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INDEPENDENT Rs | The Boot Room : On this Day - Ground Closed for 14 Days after Ref Attacked..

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PostPosted: Fri Sep 24, 2021 11:04 am Reply with quote
User avatarJoined: Tue Feb 06, 2007 9:10 pmPosts: 11305Location: W12 now South Harrow
Richmond Association v QPR in 1898 – Rangers Ground Closed for 14 Days after Referee Attacked

FA Cup Preliminary Round

Team: Leather, Allen, Hughes (F), Knight, Musslewhite (J), Blyth, Wallington (A), Evans, Brooks, Jones, Wallington (E)

QPR’s change from amateur status was most certainly due to the circumstances following various incidents that had occurred during the FA Cup tie at Richmond on 24th September 1898. Sammy Brooks was sent off, the referee was attacked and Rangers went down 3-0!

The Club were fined £4 by the London Football Association and also ordered that their Kensal Rise Athletic Ground was to be closed for 14 days. Club Historian Gordon Macey, wrote the following account in the 2000 edition of his book:

‘Rangers resented the punishment and initially, withdrew from all London FA competitions. This move robbed Rangers of their principal fixtures and caused unrest amongst the better players. Rangers had difficulty in keeping the players from accepting inducements from other teams to join them.

Given this and the fact that the demand for first class football had become apparent in London, the move to become a professional club was raised. After many lengthy committee discussions it was decided to hold a meeting at St Jude’s Institute to form a professional organisation.’

The St. James’s Gazette reported on the 5th October that: ‘At a meeting of the Football Association, held at the offices, Chancery Lane, yesterday, under the presidency of Mr C. W. Alcock, part of the business which occupied the attention of the meeting arose out of the recent Cup tie between Richmond Association and Queen’s Park Rangers, on the Old Deer Park, in which, for misconduct, Mr A. Roston Bourke, the referee, ordered one of the players off the field, and was then himself subjected to a gross assault on the part of one or more of the spectators.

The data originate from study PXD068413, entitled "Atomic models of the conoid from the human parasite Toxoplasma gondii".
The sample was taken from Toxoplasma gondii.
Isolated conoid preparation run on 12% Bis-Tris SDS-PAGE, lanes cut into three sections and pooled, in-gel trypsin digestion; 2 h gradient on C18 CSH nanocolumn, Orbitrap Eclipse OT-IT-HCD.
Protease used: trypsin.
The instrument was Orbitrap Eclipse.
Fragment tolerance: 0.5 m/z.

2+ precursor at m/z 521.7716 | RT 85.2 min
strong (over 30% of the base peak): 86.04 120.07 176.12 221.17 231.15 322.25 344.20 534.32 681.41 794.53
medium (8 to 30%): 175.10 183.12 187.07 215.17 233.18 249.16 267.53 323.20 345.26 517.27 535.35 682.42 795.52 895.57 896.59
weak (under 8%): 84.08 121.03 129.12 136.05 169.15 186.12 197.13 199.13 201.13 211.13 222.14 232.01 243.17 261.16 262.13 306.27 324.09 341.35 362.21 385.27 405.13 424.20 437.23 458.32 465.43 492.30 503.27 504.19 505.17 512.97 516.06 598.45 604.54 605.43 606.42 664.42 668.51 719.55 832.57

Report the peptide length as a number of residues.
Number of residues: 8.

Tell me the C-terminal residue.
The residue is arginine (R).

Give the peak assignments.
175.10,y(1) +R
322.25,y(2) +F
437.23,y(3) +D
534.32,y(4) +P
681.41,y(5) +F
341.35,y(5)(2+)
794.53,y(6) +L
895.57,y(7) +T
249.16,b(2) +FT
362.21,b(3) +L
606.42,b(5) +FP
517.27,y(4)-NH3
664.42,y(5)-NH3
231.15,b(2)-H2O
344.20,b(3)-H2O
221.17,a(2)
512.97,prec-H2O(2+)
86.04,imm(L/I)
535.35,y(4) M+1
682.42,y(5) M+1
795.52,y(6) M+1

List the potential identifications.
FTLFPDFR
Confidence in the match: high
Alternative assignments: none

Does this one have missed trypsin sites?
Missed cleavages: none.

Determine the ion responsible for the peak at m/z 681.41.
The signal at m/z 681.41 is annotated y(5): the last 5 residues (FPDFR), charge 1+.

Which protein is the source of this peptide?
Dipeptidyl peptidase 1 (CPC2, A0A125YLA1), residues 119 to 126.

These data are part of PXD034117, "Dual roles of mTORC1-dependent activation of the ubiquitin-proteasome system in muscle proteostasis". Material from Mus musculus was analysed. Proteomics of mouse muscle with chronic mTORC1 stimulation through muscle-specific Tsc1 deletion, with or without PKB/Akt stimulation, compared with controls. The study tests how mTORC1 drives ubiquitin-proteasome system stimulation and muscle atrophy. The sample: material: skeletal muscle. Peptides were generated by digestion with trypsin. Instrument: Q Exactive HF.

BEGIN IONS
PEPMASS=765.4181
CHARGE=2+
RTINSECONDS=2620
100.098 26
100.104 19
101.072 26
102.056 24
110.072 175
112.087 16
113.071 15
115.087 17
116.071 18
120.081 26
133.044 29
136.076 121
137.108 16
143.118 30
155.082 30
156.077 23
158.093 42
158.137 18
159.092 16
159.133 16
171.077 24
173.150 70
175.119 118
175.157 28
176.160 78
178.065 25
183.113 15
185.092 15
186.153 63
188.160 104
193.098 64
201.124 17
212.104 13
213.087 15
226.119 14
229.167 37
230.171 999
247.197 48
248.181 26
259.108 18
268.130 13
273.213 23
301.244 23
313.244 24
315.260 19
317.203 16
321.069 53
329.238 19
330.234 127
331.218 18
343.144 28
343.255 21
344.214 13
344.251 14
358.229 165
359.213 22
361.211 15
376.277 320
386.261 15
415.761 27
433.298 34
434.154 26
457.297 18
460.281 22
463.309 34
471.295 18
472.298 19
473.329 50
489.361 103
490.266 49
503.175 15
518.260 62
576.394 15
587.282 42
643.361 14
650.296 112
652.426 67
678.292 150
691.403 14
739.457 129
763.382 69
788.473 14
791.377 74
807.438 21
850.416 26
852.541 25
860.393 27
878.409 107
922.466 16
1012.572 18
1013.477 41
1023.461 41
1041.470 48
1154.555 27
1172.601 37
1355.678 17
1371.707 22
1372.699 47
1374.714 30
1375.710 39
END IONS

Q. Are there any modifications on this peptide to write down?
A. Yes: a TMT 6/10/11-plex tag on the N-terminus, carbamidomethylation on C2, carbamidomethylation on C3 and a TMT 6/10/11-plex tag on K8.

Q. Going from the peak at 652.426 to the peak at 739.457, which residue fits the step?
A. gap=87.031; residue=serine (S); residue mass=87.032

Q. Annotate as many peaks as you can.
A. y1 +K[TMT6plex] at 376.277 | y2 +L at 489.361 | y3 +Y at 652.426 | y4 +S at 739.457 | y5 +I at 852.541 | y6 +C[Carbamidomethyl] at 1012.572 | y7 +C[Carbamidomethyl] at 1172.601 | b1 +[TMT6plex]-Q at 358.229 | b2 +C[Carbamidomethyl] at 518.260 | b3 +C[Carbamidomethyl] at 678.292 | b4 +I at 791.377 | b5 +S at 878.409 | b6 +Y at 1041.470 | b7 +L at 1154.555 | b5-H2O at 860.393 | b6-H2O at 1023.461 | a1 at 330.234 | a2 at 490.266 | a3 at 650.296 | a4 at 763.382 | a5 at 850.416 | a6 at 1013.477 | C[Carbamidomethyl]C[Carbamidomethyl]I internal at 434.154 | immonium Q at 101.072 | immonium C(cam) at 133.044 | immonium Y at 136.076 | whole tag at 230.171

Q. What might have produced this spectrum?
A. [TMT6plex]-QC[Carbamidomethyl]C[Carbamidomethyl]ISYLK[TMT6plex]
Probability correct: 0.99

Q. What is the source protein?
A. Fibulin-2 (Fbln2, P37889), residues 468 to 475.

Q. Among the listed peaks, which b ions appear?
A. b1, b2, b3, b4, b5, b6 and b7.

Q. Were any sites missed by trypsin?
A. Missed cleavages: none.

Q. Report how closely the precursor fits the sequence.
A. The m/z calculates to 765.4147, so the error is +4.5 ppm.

The meeting devoted a considerable time to the investigation of the matter, but eventually they exonerated the Richmond Club of blame, they suspended S. Brooks, the Queen’s Park Rangers’ man who was ordered off the field, for a month from October 4, and ordered that the Rangers’ Club Ground should be closed until October 18 and that during that period the Rangers should not play within a radius of seven miles of their own ground.’

The London Evening Standard article two days later stated that: ‘The Southern Divisional Committee of the Football Association dealt on Tuesday with the case of rowdyism and “referee-baiting” which occurred at Richmond when the Richmond Borough Club met Queen’s Park Rangers in the preliminary round of the Association Cup Competition, and, as we had anticipated, an exemplary punishment was inflicted on the offending parties.

These were – first, the player whose misconduct caused him to be ordered off the field by the referee, and, secondly, the supporters of the Rangers, who showed their objection to the referee’s decision by noisy demonstrations, and, ultimately, by assaulting the referee himself.

There is absolutely no excuse for this sort of thing. Even when a referee has, apparently, made a mistake, it is the duty of all to recognise his authority, and bow to his decision in true sportsmanlike fashion. But when, as in this case, the referee’s action was clearly correct, and his impartiality above suspicion, the offence is unpardonable.

The sentence of the Committee was, in the circumstances, not a bit too severe – suspension for a month for the offending player, the closing of the Queen’s Park Rangers’ ground for a fortnight, and the prohibition of their playing, during that period, within a radius of seven miles of their ground.’

As a result of the meeting at St. Jude’s Institute, a committee was formed which then led to the registration of Queen’s Park Rangers Football and Athletic Club in December.

With a nominal capital of £5,000 on shares of 10/- (50p) each, the directors appointed were: A. Lythaby, Leo Hawkes, A. Devinish, W. Cross, A. Teagle, Jess Saxby, H.E. Cleverly, W. Hiscox, J. Taylor and W.L. Wood with G.H. Mousell as secretary.

Rangers joined the Southern League (Division 1) the following season and the Reserve side successfully became members of the London League.

Steve Russell

(My thanks to Colin Woodley and Gordon Macey (RIP) for their assistance)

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PostPosted: Fri Sep 24, 2021 11:25 am Reply with quote
User avatarJoined: Sat Sep 27, 2008 2:23 pmPosts: 3735Location: Running down the Uxbridge Road...
Steve, I believe a similar incident happened in the 1920's or 30's & as a result we played a few home games at Highbury.

Steve Masters, as heard on BBC Radio 2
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PostPosted: Fri Sep 24, 2021 12:59 pm Reply with quote
User avatarJoined: Tue Feb 06, 2007 9:10 pmPosts: 11305Location: W12 now South Harrow
Yes, the match against Coventry City was played at Highbury on 1st March 1930. We won 3-1, watched by a decent crowd of nearly 18,000.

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